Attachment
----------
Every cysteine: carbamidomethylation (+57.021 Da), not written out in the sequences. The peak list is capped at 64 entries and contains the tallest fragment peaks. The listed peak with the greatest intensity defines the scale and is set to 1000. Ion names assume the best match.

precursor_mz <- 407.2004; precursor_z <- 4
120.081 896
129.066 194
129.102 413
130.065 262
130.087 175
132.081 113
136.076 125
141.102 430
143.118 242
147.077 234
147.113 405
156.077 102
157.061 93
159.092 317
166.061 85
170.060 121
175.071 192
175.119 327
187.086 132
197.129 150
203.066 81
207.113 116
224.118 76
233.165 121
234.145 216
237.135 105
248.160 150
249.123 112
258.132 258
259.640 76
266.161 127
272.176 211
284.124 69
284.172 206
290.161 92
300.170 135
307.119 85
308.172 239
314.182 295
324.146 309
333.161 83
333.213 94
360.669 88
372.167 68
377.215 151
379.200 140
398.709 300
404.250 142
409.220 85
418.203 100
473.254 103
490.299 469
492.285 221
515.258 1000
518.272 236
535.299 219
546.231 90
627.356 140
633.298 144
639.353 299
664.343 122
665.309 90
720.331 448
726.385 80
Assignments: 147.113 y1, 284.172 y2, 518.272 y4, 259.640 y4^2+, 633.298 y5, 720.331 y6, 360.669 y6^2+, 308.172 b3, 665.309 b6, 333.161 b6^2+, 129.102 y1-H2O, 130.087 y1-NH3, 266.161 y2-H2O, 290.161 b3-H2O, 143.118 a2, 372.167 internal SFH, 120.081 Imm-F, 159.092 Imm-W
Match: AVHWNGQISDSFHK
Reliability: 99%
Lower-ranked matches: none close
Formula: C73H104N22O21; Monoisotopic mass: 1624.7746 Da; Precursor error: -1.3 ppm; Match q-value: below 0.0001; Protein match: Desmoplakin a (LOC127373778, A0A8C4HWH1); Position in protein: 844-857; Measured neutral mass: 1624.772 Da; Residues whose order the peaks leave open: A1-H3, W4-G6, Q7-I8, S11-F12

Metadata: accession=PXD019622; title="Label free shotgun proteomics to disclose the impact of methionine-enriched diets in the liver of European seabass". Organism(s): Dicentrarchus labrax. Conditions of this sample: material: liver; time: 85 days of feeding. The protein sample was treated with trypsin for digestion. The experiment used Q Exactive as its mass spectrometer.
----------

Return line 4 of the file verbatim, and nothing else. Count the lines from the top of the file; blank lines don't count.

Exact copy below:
129.066 194